1: Look beyond the climax
[For illustrations based directly on another narrative, such as a newspaper article or book cover,] sometimes one is inclined to illustrate the defining moment of the story or of the main character – depicting the climax for more drama and effectiveness.
Recently I have tried to pick out the underlying subtleties throughout the narrative, and explore them in the final illustration. I typically decide on a quiet scene, including symbols and details that are important to the narrative as a whole.
2: See from another perspective
It is important to challenge yourself with different perspective, scale and how your subjects interact with one another. When sketching I produce at least three different roughs that I make into more developed sketches. I then decide on a final composition.
Andrea Rossi (USA)
3: Put emotions in motion
I use minimal detail, and so I have to employ other techniques to create atmosphere and emotion within my illustrations.
My characters are always small and I don't add facial features, which means that I have to show their emotion through exaggerated gestures and movement. They are almost always active and busy running and jumping across the page, which adds humour and rhythm to the illustration.
Charlotte Trounce (UK)
4: Create an unreal reality
I am interested in changing up the slides in our mind's library, presenting contradictions that appear possible, things in the wrong but right place, situations that make impossible real.
The moment a viewer is surprised because something isn't the way they expected is the moment you have captured their interest and opened their imagination.
Craig Frazier (USA)
5: Tell a story within an action
I tend to like to use a single figure and occasionally two. The second and most critical element is really an activity. The figure is usually doing something and caught before it happens or just after. The other elements are supporting artifacts like buckets or saws.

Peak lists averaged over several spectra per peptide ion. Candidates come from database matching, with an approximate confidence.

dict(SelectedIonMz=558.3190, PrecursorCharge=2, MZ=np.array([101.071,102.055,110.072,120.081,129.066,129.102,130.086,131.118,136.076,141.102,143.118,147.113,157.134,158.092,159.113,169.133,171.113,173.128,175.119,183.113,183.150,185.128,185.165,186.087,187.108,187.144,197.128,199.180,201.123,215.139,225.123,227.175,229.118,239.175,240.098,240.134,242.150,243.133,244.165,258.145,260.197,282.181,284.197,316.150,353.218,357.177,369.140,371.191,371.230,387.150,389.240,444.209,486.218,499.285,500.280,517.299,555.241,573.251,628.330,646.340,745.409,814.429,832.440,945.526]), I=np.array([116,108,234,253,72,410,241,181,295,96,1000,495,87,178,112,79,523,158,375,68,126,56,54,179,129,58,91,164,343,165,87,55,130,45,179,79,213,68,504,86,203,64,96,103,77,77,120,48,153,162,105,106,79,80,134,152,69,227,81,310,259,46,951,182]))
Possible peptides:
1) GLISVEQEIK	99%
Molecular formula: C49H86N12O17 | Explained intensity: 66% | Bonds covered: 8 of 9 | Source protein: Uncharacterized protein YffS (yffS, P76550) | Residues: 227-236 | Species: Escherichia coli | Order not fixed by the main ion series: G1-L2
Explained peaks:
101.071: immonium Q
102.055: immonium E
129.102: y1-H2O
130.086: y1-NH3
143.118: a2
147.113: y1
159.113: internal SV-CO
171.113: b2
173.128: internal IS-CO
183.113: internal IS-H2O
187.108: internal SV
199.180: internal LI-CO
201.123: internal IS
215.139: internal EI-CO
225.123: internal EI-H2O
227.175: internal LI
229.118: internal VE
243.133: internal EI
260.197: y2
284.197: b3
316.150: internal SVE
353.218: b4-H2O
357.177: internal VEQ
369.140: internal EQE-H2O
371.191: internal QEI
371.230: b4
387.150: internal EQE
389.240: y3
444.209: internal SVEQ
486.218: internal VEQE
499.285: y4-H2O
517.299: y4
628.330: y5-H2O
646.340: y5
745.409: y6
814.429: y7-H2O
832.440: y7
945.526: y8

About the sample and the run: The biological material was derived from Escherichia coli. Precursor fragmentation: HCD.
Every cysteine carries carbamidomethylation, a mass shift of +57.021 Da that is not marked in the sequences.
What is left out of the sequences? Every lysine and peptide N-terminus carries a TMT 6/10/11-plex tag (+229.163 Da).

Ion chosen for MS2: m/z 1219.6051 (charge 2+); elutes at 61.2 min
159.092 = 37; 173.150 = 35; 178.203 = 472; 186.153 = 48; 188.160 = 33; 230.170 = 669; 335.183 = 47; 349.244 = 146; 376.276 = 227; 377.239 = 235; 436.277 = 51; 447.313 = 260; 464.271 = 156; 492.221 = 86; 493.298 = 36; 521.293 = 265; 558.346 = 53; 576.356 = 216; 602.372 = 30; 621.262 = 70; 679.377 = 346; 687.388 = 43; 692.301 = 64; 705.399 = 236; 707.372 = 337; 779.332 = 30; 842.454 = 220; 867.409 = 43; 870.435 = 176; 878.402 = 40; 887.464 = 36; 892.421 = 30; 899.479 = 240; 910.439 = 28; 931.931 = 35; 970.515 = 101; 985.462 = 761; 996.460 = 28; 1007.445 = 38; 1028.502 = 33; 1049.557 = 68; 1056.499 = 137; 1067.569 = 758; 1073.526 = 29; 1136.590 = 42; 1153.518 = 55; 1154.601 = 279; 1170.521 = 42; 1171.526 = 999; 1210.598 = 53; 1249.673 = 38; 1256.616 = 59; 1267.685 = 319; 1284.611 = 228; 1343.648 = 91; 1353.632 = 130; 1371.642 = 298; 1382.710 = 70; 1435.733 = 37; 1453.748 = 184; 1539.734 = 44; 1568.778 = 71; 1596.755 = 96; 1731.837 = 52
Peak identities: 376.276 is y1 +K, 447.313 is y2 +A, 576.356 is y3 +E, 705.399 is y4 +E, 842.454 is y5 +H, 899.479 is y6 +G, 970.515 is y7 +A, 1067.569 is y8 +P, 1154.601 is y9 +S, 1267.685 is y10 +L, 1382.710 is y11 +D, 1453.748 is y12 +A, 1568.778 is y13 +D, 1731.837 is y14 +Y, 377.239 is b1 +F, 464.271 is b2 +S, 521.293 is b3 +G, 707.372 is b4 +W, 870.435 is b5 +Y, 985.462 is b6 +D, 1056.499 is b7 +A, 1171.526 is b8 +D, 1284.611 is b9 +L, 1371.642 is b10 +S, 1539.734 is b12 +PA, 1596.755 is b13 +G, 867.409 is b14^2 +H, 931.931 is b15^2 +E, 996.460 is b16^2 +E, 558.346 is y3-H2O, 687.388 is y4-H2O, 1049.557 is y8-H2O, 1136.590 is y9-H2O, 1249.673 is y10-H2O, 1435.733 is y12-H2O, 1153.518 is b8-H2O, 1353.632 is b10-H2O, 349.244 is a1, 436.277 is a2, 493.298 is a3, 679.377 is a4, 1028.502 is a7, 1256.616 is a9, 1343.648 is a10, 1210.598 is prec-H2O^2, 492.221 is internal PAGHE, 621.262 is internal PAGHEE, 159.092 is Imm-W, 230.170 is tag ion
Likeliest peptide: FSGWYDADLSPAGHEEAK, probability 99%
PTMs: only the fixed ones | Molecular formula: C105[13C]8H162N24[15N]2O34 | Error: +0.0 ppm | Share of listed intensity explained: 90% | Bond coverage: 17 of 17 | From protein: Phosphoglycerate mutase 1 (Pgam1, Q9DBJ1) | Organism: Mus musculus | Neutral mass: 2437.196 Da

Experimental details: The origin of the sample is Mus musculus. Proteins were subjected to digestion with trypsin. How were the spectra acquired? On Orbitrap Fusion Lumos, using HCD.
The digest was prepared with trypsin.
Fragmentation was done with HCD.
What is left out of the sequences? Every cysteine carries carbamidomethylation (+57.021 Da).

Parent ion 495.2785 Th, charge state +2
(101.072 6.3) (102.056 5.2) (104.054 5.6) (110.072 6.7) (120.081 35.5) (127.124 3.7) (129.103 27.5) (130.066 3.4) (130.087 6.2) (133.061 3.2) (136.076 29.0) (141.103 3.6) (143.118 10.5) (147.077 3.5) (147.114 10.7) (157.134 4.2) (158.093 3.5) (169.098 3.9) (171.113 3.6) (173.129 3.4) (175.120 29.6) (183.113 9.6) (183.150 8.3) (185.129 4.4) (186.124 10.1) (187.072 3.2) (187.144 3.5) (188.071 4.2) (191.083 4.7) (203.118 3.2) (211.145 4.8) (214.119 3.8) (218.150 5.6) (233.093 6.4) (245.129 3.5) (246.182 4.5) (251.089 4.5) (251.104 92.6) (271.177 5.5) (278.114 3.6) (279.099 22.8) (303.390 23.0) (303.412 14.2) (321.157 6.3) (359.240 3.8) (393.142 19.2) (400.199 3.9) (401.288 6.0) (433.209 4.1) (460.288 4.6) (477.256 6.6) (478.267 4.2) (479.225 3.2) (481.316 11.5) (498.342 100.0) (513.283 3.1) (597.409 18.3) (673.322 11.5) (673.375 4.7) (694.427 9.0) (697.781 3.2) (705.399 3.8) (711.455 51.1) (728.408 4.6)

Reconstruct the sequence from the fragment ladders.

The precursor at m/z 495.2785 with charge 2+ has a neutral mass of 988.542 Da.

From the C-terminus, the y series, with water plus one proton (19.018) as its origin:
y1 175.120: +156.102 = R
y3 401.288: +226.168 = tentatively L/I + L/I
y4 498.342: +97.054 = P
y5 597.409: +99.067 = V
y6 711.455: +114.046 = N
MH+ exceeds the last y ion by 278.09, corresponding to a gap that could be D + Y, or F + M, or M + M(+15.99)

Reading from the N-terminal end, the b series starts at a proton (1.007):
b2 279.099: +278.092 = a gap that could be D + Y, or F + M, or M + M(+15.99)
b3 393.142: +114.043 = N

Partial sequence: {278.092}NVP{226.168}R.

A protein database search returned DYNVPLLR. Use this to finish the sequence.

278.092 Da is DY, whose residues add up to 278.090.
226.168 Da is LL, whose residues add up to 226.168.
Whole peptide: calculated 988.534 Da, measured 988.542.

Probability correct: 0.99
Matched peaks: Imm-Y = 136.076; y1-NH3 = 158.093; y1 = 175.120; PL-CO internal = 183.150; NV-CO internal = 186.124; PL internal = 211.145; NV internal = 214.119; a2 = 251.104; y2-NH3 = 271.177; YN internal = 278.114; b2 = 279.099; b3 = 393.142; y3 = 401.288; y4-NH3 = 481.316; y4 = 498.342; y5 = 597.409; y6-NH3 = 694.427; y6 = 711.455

Finally we have the environment. I draw environments using water and trees on occasion, but also like to use flat fields of color for their graphic simplicity.
Whatever I draw, I think of it as a clue or a breadcrumb that helps understand the complete story and message. It's up to the reader to put it all together and solve the riddle.
Craig Frazier (USA)
6: Illustrate your messaging
I use storytelling as a vehicle to illustrate a message. I am trying to portray a moment in time, and invite the viewer to imagine themselves in the situation.
The stories I want to tell are about little moments in all our lives, little things that did or might happen. I want for a moment for you to become that character. It's the difference between creating a picture and a strong piece of narrative illustration.
Craig Frazier (USA)
7: Create a story to explore
The main challenge comes in ensuring that you create an image worth exploring and looking at rather than a just nice collection of shapes and faces. There needs to be enough ingredients – such as a sense of emotion, background detail, smaller events unfolding and symbolism.
I really like to fill a space, so I combat this by walking right up to the line of overdoing it and just peeking my head over the edge.
Ed J Brown (UK)
8: Build a central character
Put your main protagonist and or antagonist at the centre and think about all the different areas and ways you can insert emotions, events and themes. It can be as obvious or as cryptic as you like.
You can fill backgrounds with relevant text, give them tattoos or just create some symbolic still life in the corner. Just make sure its your character that is at the heart of it all and all these extra details almost blend into the background.
9: Make them wonder
Taking elements from the lyrics and music, I constructed a vague narrative for the Alone in the Ark album cover. It’s a juxtaposition of melancholy and playful perception, creating a sense of ambiguity.